Welcome to Dear Melissa, where I answer your questions about transitioning into or completing a Whole30, successfully sticking to your new healthy habits, and figuring out how to make this lifestyle work in the real world. Today, I’m talking to a woman who is fearing for her Life After Whole30, as she discovers everything she reintroduces makes her less healthy.
I started my first Whole30 on January 15, 2016. I had been trying to figure out why I was constantly having stomach pain, nausea, and occasional vomiting. After about two weeks on the program, I started feeling MUCH better. Stomach pain and nausea were gone, my skin wasn’t blotchy and bumpy, and I felt in control of my eating. Now, however, I’m struggling with re-entry. It feels like every time I try a non-Whole30 food, I get bad stomach pain—the only food that hasn’t done this is rice. I know you’re supposed to go off the Whole30 after a while, but I am now afraid to try anything off-plan. What should I do? –Kristin, Westchester, PA
First, I’m happy you’ve had such incredible success with the Whole30! It must have been so frustrating, not knowing what foods were contributing to your symptoms. Now that you’ve done the Whole30 and a proper reintroduction, you’re well aware of how the foods you’ve been eating are negatively impacting your digestion.
The bad news is that it sounds like lots of foods are doing that.
A few things could be happening here. Either you really are that sensitive to the foods you’ve reintroduced (gluten, dairy, non-gluten grains, soy, peanuts, beans, etc.) or you’ve got an undiagnosed gut issue (like a chronic infection or SIBO) contributing to these symptoms. Or, potentially, both.
You have a few options here. The first (and ideal) route is to work with a functional medicine practitioner to do some gut testing and make sure you don’t have a condition that needs specific treatment. If you go this route, use the resources on page 406 of The Whole30 to help you find a good doctor, and stay on your Whole30-ish diet while you’re working together, as you don’t want to complicate the diagnostic situation by eating foods you know aren’t working for you.
If you do have some kind of underlying condition, clearing that up will provide a world of benefit on top of what you’ve experienced with the Whole30, and will likely allow you to expand your daily diet to include at least some foods that are now making your stomach hurt.
If working with a healthcare practitioner isn’t in the cards right now, your second option is simply to avoid those foods you know cause unpleasant symptoms, because you’ve determined the side effects of consuming them just aren’t worth it. This means your everyday diet looks pretty Whole30-ish, with the exception of a few things (like rice, if you enjoy it) that you’ve tested and know work well for you. This should keep your symptoms at bay, and perhaps in time will heal the gut such that later reintroductions of these foods will go better. (Adding a good probiotic and/or digestive enzyme here may also help—see Probiotics 101 and Digestive Enzymes 101 for details.)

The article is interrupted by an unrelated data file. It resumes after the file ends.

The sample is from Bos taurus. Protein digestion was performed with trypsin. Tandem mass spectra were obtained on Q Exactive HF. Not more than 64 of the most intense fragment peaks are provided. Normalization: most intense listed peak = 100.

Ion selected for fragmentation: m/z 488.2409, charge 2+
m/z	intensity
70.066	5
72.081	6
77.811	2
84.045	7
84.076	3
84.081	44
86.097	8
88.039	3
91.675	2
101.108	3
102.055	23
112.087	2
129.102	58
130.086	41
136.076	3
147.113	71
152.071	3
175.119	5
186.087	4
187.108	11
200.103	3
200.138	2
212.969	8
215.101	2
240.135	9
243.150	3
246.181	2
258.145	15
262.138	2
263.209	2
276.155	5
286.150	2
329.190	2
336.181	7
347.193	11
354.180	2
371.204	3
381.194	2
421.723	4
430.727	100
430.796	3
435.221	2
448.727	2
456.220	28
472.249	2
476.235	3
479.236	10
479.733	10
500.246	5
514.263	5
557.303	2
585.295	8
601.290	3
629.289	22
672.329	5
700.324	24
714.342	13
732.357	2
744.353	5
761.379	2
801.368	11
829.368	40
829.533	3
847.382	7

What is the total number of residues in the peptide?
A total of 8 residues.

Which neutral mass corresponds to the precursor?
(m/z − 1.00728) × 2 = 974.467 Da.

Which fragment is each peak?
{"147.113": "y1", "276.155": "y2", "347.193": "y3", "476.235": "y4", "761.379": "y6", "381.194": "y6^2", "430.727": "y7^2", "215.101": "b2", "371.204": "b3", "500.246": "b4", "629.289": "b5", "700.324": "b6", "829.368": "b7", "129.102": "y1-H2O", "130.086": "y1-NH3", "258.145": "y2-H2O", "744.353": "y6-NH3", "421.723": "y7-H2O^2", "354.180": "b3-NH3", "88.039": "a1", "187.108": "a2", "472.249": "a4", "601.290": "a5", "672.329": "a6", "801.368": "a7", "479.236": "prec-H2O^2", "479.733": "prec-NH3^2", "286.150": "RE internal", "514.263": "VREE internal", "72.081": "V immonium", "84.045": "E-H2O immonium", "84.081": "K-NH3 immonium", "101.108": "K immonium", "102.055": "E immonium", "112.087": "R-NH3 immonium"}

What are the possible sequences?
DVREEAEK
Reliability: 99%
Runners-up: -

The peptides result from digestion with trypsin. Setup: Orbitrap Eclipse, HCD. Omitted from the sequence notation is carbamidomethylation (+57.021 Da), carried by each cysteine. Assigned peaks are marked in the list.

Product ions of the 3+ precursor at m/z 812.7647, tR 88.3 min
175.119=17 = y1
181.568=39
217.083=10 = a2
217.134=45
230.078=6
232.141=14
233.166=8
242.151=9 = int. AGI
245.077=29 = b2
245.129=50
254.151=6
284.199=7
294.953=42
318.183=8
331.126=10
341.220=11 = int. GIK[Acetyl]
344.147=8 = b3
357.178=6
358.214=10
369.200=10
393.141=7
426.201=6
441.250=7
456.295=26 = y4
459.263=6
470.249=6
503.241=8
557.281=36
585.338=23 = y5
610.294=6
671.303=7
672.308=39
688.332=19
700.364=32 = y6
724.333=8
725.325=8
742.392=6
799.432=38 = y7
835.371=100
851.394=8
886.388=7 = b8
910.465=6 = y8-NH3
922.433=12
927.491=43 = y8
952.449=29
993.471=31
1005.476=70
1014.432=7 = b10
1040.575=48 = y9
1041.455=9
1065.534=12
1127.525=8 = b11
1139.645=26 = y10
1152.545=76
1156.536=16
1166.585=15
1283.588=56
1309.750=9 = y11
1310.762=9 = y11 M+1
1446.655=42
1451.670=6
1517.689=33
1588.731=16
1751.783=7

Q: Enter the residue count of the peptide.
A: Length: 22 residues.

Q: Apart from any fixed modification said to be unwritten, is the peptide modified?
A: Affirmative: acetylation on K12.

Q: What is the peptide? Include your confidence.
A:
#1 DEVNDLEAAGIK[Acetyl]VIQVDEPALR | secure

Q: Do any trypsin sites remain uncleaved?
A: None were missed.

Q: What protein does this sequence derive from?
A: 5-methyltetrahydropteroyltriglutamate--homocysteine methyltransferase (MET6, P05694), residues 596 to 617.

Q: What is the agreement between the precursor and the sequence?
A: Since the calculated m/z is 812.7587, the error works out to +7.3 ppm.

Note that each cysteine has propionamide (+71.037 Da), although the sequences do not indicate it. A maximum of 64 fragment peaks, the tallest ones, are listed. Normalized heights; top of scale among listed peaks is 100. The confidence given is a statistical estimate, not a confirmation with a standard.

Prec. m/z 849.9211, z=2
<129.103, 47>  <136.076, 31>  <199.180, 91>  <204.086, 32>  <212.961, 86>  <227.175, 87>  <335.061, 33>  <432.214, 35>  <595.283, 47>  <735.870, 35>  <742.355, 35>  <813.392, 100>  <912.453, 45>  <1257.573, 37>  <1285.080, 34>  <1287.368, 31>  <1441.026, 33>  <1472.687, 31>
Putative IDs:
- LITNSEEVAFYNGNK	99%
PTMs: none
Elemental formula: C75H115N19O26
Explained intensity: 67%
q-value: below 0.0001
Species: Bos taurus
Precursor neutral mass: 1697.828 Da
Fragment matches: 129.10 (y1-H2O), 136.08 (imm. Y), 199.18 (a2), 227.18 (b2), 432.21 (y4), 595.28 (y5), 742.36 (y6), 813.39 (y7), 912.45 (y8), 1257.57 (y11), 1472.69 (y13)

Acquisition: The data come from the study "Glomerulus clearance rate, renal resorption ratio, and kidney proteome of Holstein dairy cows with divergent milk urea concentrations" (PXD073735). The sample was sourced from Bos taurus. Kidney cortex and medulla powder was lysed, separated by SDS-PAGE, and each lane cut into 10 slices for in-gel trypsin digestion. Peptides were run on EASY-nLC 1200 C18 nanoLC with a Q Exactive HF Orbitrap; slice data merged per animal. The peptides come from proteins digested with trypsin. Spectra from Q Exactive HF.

The third option is carefully experimenting with the dose, frequency, alternatives to, and variety of these foods to see if this makes a difference. For example, maybe toast with breakfast makes your stomach hurt, but you can have a slice of grain-free Paleo banana bread and still feel good. Perhaps a bowl of ice cream every night makes your stomach cramp, but you can get away with a small scoop once in a while with little to no issue. Or goat cheese didn’t go so well, but you find you can eat a small amount of fresh mozzarella or sheep’s milk cheddar without any symptoms.
The goal here is to get you to a place where you can eat the broadest diet possible while still feeling awesome. Getting there in your situation may take time, patience, and more than a few unpleasant missteps, but the good news is this: no matter what, you have a dietary plan that you know is easy to follow, totally fulfilling, and keeps all of your symptoms in check. Any time you need to, you can return to the Whole30, get yourself back to a place where you feel great, then start reintroducing again from there.
I wish you the best in health,
For another take on this subject, see Dear Melissa: Why Can’t I Eat What My Friends Eat?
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Remember, we aren’t answering questions about the Whole30 rules via this column (use the forum!), nor are we able to offer you specific advice about your medical issue, health condition, or body composition.
Melissa Urban is a Certified Sports Nutritionist, and the author of the New York Times bestselling books It Starts With Food and The Whole30: The 30-Day Guide to Total Health and Food Freedom. She has been featured in the Wall Street Journal, Details, Outside, SELF, and Shape as the co-founder of the Whole30 program. Melissa lives in Salt Lake City, UT.
Photo credit: Taylor Gage, She Thrives Blog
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